In my narrative poems, character, situation, and form are primary concerns; ideas (or “explications” of ideas) are secondary. I guess I’m disagreeing here with Emerson, who argued that “the thought is prior to the form,” which sounds a lot like “the Child is father of the Man.” The thought is afterthought to form—that’s how I might put it. Yet even this sounds too definitive. The relationship between these elements needs to remain somewhat elusive, difficult to define, but undeniably there: audible, like a compelling melody merged with the right words in the right order in the right key. (Keith Richards again!) The melody may be dissonant, as long as this dissonance is productive, evocative, and feels inevitable.

WV: Your work often deals with historical figures—for example, Nietzsche in Natural Causes (Autumn House Press, 2012) or Whitman in Other Latitudes (University of Akron Press, 2008). What draws you to research and portray lives from the past, and do you see those vignettes as being confluent with the present?

BB: I read and write to augment the self with the thoughts and deeds of others, or to find historical precedents for present circumstances, or simply to speak with someone else’s voice and live in someone else’s skin. This is one way that I understand what social scientists refer to as “radical empathy.” Writing about Whitman, Nietzsche, Audubon, Lady Caroline Lamb, or even Julie Baumeister (the wife of an accused serial killer who lived down the street from my wife when she was a girl) allows me to confront aspects of my own character and experience that I might not feel comfortable accessing without these conduits. This might explain why Frank Bidart’s dramatic monologues about Nijinsky and Ellen West have a confessional intensity. Good poems are windows. Great poems are mirrors—held up to nature, sure, but aimed at the self, which is, lest we forget, also nature.

WV: In “Woman Waking Early in Late Fall,” you write: “birds her father taught her how to name / before she learned to read.” What do you see as the relationship between naming and reading? How do you conceive of naming as an act of language?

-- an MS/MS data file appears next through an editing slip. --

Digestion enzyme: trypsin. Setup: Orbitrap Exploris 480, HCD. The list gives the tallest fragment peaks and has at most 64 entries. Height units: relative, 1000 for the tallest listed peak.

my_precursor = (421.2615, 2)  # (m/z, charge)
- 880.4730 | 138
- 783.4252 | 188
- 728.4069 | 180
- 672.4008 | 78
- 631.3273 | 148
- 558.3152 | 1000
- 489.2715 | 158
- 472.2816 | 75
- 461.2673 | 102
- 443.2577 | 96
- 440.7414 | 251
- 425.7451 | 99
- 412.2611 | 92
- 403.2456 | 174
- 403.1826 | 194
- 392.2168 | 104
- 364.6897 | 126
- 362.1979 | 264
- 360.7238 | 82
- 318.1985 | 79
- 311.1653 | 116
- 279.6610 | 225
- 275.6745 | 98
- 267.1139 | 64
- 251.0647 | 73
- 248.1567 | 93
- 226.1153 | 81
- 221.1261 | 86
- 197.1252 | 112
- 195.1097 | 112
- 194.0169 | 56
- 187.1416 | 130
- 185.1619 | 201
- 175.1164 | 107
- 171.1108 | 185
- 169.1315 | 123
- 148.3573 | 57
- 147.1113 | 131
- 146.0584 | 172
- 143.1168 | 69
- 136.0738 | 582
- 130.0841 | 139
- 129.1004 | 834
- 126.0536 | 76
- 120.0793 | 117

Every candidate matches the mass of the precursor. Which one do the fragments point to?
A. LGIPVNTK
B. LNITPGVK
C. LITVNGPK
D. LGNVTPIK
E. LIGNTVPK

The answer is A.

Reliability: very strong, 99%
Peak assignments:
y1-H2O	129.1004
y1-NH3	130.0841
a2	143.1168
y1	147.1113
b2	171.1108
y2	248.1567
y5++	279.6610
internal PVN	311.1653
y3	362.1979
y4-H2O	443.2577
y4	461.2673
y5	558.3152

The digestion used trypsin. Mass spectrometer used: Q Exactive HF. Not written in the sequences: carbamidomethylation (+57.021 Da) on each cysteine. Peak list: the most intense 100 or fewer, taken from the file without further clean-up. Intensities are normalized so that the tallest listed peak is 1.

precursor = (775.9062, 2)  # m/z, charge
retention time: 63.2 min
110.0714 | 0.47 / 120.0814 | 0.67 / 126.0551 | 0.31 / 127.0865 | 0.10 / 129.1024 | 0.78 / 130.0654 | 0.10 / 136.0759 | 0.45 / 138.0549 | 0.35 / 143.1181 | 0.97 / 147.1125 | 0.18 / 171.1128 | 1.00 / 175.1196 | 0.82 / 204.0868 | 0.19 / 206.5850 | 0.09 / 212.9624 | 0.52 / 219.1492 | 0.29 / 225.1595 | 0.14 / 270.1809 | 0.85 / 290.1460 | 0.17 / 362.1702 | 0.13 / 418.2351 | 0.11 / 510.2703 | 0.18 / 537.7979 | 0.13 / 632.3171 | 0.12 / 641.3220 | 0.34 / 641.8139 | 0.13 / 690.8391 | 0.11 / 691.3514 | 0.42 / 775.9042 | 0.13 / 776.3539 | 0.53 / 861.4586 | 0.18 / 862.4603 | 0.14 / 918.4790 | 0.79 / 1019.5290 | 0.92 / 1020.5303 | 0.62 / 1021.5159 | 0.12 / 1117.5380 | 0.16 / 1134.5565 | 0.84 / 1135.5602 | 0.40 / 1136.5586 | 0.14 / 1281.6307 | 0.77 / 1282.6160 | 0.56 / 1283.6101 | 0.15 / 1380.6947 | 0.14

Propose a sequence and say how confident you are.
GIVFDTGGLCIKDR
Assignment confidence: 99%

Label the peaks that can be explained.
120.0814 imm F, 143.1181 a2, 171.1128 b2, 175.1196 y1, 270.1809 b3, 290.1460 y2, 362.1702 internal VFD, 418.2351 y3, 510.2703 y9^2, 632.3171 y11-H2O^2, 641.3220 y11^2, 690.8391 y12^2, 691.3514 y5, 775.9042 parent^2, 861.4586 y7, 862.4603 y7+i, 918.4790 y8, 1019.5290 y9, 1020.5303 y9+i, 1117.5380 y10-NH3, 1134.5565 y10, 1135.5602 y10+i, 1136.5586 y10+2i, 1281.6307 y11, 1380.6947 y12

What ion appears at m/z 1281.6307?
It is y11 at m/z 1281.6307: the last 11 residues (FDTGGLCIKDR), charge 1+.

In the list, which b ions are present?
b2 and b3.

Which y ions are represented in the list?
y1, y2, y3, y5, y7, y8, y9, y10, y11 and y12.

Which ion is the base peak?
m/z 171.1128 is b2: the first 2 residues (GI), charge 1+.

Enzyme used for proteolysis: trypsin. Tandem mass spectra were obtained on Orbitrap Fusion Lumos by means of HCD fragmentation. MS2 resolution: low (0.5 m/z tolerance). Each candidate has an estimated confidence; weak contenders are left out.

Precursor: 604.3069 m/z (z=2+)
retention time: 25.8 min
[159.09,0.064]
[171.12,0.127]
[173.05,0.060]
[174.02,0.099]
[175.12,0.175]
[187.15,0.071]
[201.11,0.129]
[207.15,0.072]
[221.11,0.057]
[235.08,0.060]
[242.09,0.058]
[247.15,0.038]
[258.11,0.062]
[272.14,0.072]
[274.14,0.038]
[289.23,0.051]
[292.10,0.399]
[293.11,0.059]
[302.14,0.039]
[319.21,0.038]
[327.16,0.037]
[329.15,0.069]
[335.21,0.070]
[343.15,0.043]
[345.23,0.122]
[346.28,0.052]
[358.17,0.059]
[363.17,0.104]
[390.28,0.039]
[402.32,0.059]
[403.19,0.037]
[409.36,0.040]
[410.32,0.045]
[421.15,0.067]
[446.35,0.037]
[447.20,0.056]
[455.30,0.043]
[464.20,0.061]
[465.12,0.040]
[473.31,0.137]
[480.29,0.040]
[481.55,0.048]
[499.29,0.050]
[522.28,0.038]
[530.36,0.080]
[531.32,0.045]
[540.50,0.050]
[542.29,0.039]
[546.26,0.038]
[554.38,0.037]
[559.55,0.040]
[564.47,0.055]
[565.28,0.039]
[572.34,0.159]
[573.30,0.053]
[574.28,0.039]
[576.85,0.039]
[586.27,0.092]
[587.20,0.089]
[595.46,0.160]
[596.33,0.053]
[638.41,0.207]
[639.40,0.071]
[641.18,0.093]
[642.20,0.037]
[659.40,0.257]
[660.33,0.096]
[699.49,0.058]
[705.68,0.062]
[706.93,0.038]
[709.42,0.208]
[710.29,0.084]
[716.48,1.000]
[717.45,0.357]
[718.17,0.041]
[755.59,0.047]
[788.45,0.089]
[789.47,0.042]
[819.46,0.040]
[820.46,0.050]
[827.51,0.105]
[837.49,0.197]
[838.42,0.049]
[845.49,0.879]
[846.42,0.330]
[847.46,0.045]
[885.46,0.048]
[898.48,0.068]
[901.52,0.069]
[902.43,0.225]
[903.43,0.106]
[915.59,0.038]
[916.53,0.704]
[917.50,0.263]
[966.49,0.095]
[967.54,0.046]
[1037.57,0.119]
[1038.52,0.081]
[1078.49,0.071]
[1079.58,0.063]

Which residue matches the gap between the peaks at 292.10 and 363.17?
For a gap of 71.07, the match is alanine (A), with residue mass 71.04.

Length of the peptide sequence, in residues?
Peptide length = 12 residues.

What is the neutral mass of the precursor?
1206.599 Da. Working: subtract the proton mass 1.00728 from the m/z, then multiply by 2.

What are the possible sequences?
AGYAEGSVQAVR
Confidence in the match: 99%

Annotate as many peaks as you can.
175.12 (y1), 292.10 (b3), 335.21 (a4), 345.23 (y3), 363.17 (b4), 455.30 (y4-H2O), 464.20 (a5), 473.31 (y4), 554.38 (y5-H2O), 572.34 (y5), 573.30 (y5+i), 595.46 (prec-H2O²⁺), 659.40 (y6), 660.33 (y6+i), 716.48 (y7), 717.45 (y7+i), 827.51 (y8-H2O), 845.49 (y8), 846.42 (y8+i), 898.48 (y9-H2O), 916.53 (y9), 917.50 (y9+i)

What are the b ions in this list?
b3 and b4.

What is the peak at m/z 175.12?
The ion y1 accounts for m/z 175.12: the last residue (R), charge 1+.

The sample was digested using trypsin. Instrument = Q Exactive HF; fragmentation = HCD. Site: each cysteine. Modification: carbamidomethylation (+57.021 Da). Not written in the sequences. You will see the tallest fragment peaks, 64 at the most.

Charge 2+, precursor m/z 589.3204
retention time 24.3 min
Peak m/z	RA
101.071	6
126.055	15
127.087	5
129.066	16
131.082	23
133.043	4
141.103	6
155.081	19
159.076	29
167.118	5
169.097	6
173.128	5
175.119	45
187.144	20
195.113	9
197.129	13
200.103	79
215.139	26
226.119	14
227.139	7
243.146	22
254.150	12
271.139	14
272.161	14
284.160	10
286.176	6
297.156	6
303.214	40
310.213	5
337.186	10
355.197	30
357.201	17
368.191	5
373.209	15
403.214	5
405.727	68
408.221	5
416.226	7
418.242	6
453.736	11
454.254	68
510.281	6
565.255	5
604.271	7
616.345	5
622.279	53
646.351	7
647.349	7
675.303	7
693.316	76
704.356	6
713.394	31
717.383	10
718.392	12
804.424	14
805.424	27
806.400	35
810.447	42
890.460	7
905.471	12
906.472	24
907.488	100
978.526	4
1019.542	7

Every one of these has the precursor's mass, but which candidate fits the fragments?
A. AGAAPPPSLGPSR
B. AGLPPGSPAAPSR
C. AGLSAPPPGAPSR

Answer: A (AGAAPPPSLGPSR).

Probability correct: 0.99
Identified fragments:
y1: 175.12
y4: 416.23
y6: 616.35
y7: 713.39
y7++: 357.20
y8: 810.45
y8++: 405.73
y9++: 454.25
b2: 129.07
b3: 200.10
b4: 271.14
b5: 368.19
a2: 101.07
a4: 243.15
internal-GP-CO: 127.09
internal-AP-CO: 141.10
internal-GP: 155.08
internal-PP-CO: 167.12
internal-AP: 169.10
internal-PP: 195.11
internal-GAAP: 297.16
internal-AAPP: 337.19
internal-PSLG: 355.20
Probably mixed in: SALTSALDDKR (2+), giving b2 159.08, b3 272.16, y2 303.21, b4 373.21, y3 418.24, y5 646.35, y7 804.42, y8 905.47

BB: I’m of two or three minds on this issue. From one perspective, naming is the act of reading the world. Auden talks about finding “the Proper Name of a Sacred Being,” using the word pyrites as an example—how no other word could possibly do, at least not in English. From another perspective, naming conceals, falsifies, or even destroys an object. I’m thinking here of certain tensions embodied within Rilke’s Dinggedicht (thing poems)—how, for the caged panther, no world exists beyond the bars, only more bars.

My hope is that “Woman Waking Early in Late Fall” exploits the essential slipperiness of naming, which is not an act of translation or transformation, but a way of locating the individual human psyche within an increasingly large, terrifying, and unspeakable expanse. “There is no thing itself,” the poem claims. Poets name not to control a chaotic environment but to orient themselves within it, which is maybe a form of control after all. Poetry clarifies language and perhaps even the objects it names in the process. Like an ice storm, the poem encases the world in glass, making the familiar strange.

WV: Your poem’s title “Phantasmagoria” indirectly suggests that this phenomenon of sight/mind relates to the momentum and architecture of imagery in poetry. What goes through your mind as you create the imagistic arc of a poem? What kind of meaning making do images generate as opposed to, or as composite with, other modes of making meaning in language?

BB: I often tell my students: I’m not a writer, I’m a reviser. Much of what I do as a poet and critic involves slopping a bunch of language onto pages and pages of drafts; feeling dejected, useless, phony, stuck; then returning to the work to see what’s worth salvaging. It’s a messy business. As much as I love your descriptions of what happens in my poems, an “imagistic arc” and “architecture of imagery” don’t occur to me until much later—after days or weeks or months or years of slog. I first started writing “Phantasmagoria,” for example, in 2012, returning to it periodically over the next ten years until it seemed—if not finished, then strong enough to abandon.